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Carbon emissions are reportedly shrinking Earth’s stratosphere

New research confirms long harboured suspicions that humanity’s emissions are shrinking Earth’s stratosphere, with its thickness reportedly contracting by as much as 400 metres since the 1980s.

Science is starting to draw regular connections between humanity’s role in climate change and marked shifts with the planet, and the latest reports are seriously concerning.

Just last month, data from the American Geophysical Union revealed that humanity’s ceaseless emissions have separated the North and South Poles by up to four meters since the 80s, the mass melting of glaciers leading to a drastic redistribution of weight which has quite literally altered the Earth’s axis of rotation.

With scientists already baffled by humanity’s profound impact on the planet, further reports emerging this week aren’t providing much in the way of optimism.

Science has long hypothesised that humanity’s carbon emissions are likely shrinking the Earth’s stratosphere (located 20km to 60km above Earth’s surface) over time, but a study published this week in the Environmental Research Letters journal has finally provided the vital confirmation needed.

Delving into the archives to pick out the first satellite images recorded of Earth back in the 80s, researchers weighed original observations against ‘climate models’ which look into the complex chemical interactions occurring in our atmosphere.

What they found dispelled a misconception in geophysical science which attributed any potential shrinkage in our stratosphere to ozone losses.

It was commonly believed that the cooling of air in the stratosphere causes the boundary to contract – which is correct – but it transpires that carbon emissions are the key factor in this major shift. We’re talking 400 metres in 40 years, by the way.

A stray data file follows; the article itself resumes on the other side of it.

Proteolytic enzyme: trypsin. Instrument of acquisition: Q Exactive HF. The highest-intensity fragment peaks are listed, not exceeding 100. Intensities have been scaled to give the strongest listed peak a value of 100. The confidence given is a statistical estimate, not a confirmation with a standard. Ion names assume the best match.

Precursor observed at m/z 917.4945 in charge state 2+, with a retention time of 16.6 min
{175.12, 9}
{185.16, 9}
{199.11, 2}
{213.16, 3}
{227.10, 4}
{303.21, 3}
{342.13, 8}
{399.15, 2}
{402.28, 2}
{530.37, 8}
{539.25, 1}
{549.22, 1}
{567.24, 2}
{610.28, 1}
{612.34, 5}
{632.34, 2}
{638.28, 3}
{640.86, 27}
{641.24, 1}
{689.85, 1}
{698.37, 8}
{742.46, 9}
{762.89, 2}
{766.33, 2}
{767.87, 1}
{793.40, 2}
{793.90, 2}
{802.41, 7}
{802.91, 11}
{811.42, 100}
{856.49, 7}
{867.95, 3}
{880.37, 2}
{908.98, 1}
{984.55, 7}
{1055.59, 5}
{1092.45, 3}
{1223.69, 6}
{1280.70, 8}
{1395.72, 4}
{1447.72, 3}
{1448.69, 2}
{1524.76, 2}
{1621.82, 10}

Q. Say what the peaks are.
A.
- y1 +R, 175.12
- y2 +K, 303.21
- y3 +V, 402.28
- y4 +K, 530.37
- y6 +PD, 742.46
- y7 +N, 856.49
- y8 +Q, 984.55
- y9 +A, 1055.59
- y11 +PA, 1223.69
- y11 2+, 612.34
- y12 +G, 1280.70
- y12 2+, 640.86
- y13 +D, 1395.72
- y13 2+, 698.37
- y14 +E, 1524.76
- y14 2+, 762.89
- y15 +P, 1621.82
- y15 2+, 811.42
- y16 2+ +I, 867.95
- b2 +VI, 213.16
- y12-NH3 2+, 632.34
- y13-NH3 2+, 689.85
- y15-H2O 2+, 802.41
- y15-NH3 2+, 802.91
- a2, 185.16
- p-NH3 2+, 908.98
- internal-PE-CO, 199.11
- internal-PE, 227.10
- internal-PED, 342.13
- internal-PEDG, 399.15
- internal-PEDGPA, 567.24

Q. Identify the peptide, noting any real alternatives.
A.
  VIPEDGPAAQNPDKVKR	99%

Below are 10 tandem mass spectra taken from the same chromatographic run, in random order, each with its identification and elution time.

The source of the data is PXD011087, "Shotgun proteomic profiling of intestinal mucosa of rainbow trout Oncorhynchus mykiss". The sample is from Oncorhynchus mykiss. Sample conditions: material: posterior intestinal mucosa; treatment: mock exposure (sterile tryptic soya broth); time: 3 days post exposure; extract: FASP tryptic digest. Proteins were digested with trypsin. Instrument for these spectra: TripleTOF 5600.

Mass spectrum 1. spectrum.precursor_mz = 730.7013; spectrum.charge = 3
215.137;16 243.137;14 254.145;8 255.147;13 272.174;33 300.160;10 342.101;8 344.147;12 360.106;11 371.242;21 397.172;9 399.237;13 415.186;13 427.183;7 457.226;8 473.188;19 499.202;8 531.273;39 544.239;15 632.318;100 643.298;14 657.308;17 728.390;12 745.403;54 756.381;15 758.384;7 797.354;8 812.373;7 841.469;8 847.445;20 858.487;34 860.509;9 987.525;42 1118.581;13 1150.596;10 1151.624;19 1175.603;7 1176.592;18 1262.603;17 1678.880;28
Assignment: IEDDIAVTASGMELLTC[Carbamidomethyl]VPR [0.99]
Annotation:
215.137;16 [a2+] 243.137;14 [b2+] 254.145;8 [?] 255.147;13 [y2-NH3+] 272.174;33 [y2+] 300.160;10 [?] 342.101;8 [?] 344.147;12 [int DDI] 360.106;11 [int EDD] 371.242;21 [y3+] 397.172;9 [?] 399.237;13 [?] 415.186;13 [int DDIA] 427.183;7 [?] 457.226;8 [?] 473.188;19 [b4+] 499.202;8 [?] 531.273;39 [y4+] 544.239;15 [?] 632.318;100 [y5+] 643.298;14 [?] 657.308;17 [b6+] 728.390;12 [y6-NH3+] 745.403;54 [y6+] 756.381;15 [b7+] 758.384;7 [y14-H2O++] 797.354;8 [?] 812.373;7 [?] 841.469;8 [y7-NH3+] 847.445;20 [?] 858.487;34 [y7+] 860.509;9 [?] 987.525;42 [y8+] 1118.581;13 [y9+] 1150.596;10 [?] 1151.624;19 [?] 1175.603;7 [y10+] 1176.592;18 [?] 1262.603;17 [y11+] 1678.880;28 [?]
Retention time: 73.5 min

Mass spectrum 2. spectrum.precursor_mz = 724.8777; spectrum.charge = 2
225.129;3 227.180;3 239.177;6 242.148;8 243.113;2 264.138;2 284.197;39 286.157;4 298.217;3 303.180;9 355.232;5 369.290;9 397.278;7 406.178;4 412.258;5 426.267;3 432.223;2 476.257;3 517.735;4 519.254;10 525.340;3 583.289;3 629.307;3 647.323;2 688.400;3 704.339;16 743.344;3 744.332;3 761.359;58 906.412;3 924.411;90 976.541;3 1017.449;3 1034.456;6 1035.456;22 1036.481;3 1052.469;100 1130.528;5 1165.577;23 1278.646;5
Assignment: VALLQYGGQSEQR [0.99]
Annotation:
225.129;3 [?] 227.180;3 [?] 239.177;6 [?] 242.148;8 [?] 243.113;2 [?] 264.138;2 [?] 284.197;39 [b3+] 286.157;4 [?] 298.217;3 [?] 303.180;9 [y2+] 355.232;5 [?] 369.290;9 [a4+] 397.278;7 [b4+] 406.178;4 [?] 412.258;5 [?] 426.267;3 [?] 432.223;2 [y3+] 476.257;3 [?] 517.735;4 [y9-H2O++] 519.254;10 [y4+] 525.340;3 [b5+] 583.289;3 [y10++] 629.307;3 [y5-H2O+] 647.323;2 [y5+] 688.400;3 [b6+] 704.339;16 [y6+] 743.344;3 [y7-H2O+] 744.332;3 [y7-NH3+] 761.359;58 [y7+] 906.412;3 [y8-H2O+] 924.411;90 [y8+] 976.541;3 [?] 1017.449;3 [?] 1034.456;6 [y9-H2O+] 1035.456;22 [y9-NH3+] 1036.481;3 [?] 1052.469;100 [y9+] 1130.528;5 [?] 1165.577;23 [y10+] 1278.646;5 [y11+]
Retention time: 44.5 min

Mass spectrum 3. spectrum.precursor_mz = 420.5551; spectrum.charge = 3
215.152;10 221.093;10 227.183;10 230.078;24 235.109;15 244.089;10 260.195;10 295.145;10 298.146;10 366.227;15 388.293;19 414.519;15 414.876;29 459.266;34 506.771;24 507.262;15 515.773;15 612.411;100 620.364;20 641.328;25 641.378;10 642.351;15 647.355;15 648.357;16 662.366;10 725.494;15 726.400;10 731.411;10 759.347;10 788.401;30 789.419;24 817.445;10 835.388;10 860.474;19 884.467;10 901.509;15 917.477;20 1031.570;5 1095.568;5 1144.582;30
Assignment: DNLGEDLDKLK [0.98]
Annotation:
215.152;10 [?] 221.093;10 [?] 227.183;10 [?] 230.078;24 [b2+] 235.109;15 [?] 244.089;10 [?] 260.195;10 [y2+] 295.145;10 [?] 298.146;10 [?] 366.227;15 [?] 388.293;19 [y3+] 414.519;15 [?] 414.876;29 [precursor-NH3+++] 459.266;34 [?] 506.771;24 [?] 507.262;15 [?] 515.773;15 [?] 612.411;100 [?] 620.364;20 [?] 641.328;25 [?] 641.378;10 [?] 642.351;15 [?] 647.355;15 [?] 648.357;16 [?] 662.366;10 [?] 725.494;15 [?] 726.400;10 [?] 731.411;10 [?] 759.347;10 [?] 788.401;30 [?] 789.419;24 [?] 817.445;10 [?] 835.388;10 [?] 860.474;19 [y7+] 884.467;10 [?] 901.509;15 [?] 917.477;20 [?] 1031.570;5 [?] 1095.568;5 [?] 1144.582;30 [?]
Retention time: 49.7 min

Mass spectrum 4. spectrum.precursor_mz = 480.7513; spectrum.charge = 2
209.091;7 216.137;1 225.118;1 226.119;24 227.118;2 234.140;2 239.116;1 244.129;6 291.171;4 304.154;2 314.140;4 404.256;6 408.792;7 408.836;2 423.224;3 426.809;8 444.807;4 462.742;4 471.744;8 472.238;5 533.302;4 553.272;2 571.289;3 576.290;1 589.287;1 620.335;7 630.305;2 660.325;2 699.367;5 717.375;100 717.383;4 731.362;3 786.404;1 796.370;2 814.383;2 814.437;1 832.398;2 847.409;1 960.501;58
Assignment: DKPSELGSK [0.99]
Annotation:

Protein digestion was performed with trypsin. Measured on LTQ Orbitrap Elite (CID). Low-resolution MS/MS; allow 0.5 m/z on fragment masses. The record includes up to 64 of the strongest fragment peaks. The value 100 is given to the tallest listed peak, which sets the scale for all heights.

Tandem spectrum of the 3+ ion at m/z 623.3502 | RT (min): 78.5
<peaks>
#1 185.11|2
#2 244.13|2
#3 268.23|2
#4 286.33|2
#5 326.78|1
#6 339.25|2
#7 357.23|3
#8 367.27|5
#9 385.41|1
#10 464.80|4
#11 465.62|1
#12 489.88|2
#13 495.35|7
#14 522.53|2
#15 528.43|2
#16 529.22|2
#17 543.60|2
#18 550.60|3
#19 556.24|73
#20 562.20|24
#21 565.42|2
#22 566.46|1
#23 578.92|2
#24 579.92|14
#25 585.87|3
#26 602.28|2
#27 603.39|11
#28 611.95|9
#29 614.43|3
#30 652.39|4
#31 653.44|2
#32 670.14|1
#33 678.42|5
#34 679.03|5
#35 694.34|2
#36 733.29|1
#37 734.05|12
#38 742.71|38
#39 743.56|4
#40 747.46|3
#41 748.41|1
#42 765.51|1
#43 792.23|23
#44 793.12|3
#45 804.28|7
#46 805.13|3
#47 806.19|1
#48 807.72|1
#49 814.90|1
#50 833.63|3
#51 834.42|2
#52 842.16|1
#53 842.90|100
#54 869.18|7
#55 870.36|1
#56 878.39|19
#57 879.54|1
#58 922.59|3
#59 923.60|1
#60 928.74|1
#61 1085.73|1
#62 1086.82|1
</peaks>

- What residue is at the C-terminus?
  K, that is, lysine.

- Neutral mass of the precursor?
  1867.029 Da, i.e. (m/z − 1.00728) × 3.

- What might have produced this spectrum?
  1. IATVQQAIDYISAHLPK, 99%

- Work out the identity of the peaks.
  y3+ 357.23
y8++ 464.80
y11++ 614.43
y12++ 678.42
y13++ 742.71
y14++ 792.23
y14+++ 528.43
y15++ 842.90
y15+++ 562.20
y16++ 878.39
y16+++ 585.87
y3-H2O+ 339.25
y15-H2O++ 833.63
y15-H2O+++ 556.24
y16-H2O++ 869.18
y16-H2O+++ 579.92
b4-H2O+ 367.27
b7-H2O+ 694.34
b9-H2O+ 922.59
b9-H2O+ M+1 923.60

If you didn’t know, our overall atmosphere consists of several layers with the troposphere being the one which hangs directly above our heads, and major shifts in its overall equilibrium could lead to serious complications.

Failure to tackle emission levels could ‘affect satellite trajectories, orbital life-times and retrievals, the propagation of radio waves, and eventually the overall performance of the Global Positioning System and other space-based navigational systems,’ said the study researchers.

Prior to this discovery, scientists had reportedly been referring to our upper atmosphere as the ‘ignorosphere’ within inner circles, as science had neglected comprehensive studies on the subject for so long.

With a long overdue breakthrough this week, Professor Paul Williams at the University of Reading believes the paper will ‘strengthen the case for better observations of this distant but critically important part of the atmosphere.’

We’re privy to the immediate impact of climate change and its pressing impact on our industries, ecosystems, and communities, but this story serves as a reminder as to the sheer scope of the issue. It’s in no way an exaggeration to say humanity is destroying the planet.

Thankfully, the events of Earth Day have left us with hope for the future. Pledges from the biggest emitters, such as China, the US, and India, to go carbon neutral in the next few decades could yet restore the balance of our atmosphere in our lifetime.

‘It is remarkable that we are still discovering new aspects of climate change after decades of research, declared Williams. ‘It makes me wonder what other changes our emissions are inflicting on the atmosphere that we haven’t discovered yet.’

 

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